Syrupy Surprises: Random Selections From DJ Screw's Personal Vinyl Collection

If you haven't taken the time to check out the "DJ Screw and the Rise of Houston Hip-Hop" exhibit on display now at UH's MD Anderson Library, do yourself a favor and go. Put on entirely by the UH Library System, the exhibit tells the story of Houston's musical evolution by way of some extremely cool items from the University's hip-hop collection.

From handwritten lyrics to family photos of Screw and his friends, this is some special stuff, much of which has never been seen by the public. The exhibit runs in the library until Sept. 21. Don't miss it.

The crown jewel of the library's collection isn't on display, however. That'd be the DJ Screw Sound Recordings -- the legend's personal vinyl collection. These are the records he used to create his signature Screwed Up sound and put together his famous mixtapes. Library interns and students are just about finished cleaning and preserving the collection.

Next comes the rigorous process of cataloguing each record. Dewey decimal-type stuff. Until that's done, no one's got a definitive list of what the collection includes.

That's not to say some cool stuff hasn't already been uncovered. Screw had a massive collection of vinyl -- more than 5,000 records, says Julie Grob, the library's Coordinator of Digital Projects & Instruction for Special Collections and the woman spearheading the preservation of this stuff.

Remarkably, Screw's vinyl was mostly left untouched after he passed away in 2000. Boxes, crates and piles of 12" singles and albums were left in storage for a decade before Grob reached out to his family. 5,000 was just too many to preserve -- plenty were damaged, duplicates or unopened. The library whittled the collection down to 1,500 essentials.

That number includes everything you'd imagine: Tons of hip-hop records from Texas, the South and the West Coast, along with the kind of dance music you need to make your living as a professional DJ. But Screw also owned (and played) some records you wouldn't necessarily expect to find.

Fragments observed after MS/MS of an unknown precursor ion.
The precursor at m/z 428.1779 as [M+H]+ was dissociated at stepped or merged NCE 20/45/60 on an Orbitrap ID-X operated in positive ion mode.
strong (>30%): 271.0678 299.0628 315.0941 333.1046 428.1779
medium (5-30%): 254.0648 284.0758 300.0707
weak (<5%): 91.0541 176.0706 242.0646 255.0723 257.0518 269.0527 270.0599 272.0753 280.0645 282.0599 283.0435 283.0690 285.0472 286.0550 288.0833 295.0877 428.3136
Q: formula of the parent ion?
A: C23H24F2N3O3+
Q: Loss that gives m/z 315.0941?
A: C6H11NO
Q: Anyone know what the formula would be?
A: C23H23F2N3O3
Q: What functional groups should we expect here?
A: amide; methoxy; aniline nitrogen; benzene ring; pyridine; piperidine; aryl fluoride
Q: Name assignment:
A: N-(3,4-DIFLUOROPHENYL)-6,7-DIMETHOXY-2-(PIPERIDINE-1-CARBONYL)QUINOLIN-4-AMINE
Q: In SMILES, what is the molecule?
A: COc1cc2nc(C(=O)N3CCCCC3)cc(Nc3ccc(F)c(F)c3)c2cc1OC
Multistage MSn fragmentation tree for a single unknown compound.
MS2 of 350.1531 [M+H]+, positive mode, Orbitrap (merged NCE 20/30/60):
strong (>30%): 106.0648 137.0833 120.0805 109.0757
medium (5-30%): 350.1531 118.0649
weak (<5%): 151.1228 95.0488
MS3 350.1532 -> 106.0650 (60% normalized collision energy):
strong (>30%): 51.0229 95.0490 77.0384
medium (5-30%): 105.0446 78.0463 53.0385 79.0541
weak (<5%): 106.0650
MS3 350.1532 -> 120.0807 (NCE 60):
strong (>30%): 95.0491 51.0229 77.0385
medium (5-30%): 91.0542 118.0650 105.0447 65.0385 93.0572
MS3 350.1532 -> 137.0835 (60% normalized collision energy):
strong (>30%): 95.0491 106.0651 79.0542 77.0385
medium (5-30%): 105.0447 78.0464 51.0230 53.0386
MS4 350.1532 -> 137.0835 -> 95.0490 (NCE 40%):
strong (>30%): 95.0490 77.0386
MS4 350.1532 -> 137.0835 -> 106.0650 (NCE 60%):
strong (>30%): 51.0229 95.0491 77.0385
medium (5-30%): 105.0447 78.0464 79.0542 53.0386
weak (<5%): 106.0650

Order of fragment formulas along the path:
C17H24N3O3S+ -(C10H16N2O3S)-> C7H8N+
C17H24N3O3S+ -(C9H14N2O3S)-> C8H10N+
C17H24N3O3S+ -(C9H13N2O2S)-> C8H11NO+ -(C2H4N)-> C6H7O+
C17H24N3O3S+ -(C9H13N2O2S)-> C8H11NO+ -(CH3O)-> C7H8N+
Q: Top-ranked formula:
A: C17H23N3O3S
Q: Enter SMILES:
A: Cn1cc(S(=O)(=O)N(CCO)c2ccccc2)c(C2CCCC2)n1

During the preservation process, Grob and her scholarly pals have uncovered some interesting, surprising and just plain obscure selections from Screw's box. Here are 10 that stood out.

10. Richard Pryor's Greatest Hits: Not everything significant in Screw's crates was music. Richard Pryor was the hottest comedian in the world in the early to mid-'70s, the era of his career highlighted on this compilation. Pryor's slang and storytelling style were a major influence on hip-hop culture, making this record a logical candidate for study by future historians. It also happens to be funny as shit.

9. Shaquille O'Neal, "I'm Outstanding:" Was Shaq chopped and screwed by the originator? I couldn't find any evidence that this single from O'Neal's 1993 debut, Shaq Diesel, was ever included on a gray tape, but the possibility is too righteous to rule out. Though he was never considered the world's greatest lyricist, Shaq went platinum behind tunes like this one. People were actually listening to this.

Hate on his flow all you want, but Shaquille can take pride in the fact that his second single was in DJ Screw's box alongside all the legends of hip-hop. That's pretty legit. And now it'll be preserved forever at UH.

8. El Coco, "Dancin' in Paradise:" No working DJ can get by for long without some disco on standby. El Coco employed a funky, electronic "disco orchestra" sound that tore up coke-dusted dance clubs in the late'70s. Beats like the intro to this LP's title track are probably the reason a hip-hop jock like Screw would keep Dancing In Paradise in his collection, but who knows what kind of parties he presided over before he made his name?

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Rhymes & Reasons
Rhymes & Reasons

If you like hip-hop, you might like my blog, Rhymes and Reasons. It’s a series of interviews with hip-hop heads who discuss their lives and a few songs that matter to them. Pretty powerful stuff. Check’em out here:



Screw put many, many Shaq songs on screw tapes, including "I Got Skillz", "Outstanding", and plenty tapes featured two different versions of "You Can't Stop the Reign", which sampled Loose Ends song of the same name. (well, Rain instead of Reign) He also featured Kriss Kross on too many tapes to name. Hell, the most renowned song by Screw (June 27th freestyle) is a beat from a Kriss Kross song on an even lesser known album, Young Rich and Dangerous.

He was a very talented DJ/Musician/Music Collector, and in my opinion, the best to ever do it. Only he could take these "corny" artists and do them in a way that the hardest thug and the nerdiest square could bob their head in unison and jam to it. RIP DJ Screw...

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